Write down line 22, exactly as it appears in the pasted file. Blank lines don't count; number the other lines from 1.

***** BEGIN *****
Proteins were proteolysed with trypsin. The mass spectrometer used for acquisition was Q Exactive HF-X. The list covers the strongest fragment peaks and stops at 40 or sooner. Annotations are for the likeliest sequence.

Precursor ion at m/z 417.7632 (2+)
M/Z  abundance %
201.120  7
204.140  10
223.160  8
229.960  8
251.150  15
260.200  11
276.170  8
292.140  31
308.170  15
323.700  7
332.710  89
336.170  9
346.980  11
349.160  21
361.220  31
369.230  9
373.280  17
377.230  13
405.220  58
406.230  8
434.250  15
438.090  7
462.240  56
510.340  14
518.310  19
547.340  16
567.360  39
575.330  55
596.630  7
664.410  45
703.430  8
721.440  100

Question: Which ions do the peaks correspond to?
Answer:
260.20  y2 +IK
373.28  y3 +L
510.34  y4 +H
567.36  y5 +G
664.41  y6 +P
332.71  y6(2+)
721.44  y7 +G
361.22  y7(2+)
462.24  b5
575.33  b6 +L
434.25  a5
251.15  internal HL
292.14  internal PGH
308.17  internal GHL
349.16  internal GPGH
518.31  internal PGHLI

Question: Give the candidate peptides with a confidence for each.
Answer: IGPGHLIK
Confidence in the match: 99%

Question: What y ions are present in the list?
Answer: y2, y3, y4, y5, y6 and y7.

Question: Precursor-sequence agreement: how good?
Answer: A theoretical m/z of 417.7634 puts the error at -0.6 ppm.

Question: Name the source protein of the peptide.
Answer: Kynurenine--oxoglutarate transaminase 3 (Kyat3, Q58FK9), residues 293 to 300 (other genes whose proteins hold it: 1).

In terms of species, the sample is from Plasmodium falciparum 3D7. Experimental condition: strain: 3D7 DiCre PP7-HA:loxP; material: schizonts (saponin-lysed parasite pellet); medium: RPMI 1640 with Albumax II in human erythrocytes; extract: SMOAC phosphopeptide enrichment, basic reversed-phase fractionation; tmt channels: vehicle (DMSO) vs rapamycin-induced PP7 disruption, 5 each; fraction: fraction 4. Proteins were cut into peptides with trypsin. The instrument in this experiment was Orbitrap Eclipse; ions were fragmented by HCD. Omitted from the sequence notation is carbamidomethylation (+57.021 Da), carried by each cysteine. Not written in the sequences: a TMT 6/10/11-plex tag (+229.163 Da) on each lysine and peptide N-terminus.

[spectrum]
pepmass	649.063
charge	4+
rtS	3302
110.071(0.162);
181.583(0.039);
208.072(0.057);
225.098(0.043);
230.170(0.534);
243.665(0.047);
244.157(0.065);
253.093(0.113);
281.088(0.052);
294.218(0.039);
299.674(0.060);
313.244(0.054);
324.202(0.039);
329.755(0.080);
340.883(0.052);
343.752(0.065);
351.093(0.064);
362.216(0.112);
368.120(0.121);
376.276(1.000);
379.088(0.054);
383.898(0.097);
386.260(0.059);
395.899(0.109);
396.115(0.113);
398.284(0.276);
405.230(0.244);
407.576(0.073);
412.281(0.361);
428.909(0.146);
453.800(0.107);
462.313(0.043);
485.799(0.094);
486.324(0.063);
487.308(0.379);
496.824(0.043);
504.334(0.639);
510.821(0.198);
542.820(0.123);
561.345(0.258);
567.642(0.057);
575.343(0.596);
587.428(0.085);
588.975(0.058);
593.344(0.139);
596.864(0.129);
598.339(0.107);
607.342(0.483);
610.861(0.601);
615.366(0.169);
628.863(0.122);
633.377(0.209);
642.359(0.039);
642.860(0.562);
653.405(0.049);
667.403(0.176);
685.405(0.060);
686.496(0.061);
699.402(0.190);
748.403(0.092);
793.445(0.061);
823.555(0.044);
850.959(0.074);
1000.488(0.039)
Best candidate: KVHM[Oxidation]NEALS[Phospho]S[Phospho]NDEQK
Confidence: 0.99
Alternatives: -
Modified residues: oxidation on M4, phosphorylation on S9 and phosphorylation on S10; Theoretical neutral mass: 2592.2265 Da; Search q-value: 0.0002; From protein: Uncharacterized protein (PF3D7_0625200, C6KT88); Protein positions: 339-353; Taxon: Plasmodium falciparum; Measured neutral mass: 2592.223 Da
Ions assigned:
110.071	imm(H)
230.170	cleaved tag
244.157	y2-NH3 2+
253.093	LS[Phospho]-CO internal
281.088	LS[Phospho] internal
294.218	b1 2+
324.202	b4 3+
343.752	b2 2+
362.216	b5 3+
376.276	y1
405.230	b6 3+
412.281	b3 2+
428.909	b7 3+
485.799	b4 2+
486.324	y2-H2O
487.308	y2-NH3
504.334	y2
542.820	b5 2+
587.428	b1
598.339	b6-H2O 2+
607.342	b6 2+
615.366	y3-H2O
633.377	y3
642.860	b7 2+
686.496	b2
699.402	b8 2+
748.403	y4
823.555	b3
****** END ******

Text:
405.220  58